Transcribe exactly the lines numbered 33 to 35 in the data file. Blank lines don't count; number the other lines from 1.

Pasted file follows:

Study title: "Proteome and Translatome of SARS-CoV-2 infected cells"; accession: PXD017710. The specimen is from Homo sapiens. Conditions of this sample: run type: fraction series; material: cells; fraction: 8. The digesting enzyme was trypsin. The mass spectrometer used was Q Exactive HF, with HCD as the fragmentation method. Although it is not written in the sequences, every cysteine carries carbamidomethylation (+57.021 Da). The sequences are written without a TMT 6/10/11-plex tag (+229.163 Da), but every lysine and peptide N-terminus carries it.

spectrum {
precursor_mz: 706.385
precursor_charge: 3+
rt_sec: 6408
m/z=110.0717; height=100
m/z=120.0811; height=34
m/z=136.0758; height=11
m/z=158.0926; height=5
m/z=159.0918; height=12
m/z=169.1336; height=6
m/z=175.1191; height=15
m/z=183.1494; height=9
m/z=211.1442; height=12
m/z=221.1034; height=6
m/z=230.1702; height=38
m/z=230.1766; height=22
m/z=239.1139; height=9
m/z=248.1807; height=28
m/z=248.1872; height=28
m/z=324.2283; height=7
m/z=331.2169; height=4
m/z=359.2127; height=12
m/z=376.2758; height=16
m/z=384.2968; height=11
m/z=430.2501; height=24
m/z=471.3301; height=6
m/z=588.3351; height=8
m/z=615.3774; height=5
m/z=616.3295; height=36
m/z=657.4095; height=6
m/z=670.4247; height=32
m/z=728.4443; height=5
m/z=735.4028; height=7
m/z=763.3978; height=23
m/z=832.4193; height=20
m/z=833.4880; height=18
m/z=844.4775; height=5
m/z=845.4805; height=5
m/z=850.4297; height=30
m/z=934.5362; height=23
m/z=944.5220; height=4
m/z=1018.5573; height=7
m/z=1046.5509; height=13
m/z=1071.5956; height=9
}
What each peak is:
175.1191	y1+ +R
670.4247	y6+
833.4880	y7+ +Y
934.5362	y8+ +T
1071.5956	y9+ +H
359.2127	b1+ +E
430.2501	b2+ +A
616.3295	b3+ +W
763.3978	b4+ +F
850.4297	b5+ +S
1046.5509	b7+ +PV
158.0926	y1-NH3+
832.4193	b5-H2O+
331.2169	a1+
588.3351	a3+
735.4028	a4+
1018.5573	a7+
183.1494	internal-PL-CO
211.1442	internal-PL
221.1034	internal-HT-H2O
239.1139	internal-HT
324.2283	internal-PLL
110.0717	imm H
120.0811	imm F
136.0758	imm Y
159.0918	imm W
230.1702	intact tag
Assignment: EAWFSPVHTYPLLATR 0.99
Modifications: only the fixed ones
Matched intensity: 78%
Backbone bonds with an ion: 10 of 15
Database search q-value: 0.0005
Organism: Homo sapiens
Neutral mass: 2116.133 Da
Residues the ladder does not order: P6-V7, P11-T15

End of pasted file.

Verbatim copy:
m/z=728.4443; height=5
m/z=735.4028; height=7
m/z=763.3978; height=23